Millions watching on television, 100 senators seated silently in the Capitol, one man in the Oval Office with a twitchy Twitter finger. President Donald Trump’s impeachment team will be trying to appeal to multiple audiences when it mounts a defense of the president in his Senate trial.
Proceedings in the staid Senate are expected to run cooler than the fiery partisanship that was on display in the House, which voted to impeach Trump in December.
People familiar with the White House legal strategy acknowledged that the tone of those making Trump's case in the Senate trial presided over by Chief Justice John Roberts would be more subdued than a typical Trump supporter's appearance on Fox News or written broadsides leveled against Democrats. But finding the right approach will be a moving target.
Different constituencies have diverging aims:
—The White House hopes to move past the months-long impeachment saga with a swift acquittal in the Senate.
—Trump personally is seeking vindication in the public eye and wants a spectacle around which to rally his base of supporters.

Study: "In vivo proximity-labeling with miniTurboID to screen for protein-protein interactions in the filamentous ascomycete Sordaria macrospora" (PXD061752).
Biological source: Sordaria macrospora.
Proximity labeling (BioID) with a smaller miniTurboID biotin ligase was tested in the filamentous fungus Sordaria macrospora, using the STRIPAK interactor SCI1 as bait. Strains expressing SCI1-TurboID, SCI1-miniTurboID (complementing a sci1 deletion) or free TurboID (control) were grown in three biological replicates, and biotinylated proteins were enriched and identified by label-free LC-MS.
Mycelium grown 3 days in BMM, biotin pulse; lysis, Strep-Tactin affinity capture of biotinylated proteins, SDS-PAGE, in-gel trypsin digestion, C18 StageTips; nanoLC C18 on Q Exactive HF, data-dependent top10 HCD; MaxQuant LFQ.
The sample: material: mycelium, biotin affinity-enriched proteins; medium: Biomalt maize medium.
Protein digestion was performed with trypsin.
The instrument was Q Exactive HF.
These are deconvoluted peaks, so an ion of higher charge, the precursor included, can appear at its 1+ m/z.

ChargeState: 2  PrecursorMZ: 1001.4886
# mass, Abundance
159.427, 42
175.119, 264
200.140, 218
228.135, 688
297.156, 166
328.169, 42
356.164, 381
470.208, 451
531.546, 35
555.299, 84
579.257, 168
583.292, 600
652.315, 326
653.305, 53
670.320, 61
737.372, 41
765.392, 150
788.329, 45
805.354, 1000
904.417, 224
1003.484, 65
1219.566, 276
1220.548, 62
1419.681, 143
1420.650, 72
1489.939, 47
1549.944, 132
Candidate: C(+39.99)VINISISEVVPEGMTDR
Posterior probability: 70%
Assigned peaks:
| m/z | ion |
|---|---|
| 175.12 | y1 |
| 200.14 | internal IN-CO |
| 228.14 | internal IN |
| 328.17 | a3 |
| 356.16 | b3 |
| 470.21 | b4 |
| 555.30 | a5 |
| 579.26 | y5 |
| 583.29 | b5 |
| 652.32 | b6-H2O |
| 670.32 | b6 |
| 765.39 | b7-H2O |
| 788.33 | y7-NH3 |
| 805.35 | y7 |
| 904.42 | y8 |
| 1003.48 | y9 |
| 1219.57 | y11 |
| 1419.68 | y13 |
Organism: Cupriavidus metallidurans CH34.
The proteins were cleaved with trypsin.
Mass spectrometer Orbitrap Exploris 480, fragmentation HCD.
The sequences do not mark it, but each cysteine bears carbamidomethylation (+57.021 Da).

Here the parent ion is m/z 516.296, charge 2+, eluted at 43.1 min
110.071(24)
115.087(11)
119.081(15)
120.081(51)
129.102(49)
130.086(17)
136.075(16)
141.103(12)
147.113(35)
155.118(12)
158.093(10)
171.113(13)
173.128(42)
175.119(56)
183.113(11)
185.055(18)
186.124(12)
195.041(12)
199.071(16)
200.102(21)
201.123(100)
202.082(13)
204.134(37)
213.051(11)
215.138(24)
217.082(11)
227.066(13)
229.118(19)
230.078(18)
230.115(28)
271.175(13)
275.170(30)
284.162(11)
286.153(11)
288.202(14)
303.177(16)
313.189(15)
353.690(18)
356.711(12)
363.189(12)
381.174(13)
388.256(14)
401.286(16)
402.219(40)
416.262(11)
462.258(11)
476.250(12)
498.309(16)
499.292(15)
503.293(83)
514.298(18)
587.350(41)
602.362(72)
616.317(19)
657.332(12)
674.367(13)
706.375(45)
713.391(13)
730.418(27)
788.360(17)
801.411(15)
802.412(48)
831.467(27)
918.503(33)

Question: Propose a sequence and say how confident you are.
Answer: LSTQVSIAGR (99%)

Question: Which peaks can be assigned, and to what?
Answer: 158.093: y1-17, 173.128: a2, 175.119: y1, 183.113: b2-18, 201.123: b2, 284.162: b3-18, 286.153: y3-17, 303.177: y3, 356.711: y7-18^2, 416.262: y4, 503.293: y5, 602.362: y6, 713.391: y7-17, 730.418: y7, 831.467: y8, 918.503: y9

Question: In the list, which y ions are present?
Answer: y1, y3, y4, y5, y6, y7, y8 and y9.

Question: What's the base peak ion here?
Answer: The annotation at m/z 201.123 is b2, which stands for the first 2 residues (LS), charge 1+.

—And Senate Majority Leader Mitch McConnell wants as little drama as possible, keen on protecting vulnerable incumbents facing reelection this fall.
The tensions of the competing priorities have already proved difficult to manage, particularly on the question of whether the trial should feature witnesses.
Trump has publicly called for the politically explosive testimony of the anonymous intelligence community whistleblower whose complaint triggered the impeachment probe and top Democrats like House Speaker Nancy Pelosi and Rep. Adam Schiff, the House Intelligence Committee chairman and lead impeachment manager who has emerged as Trump's chief antagonist.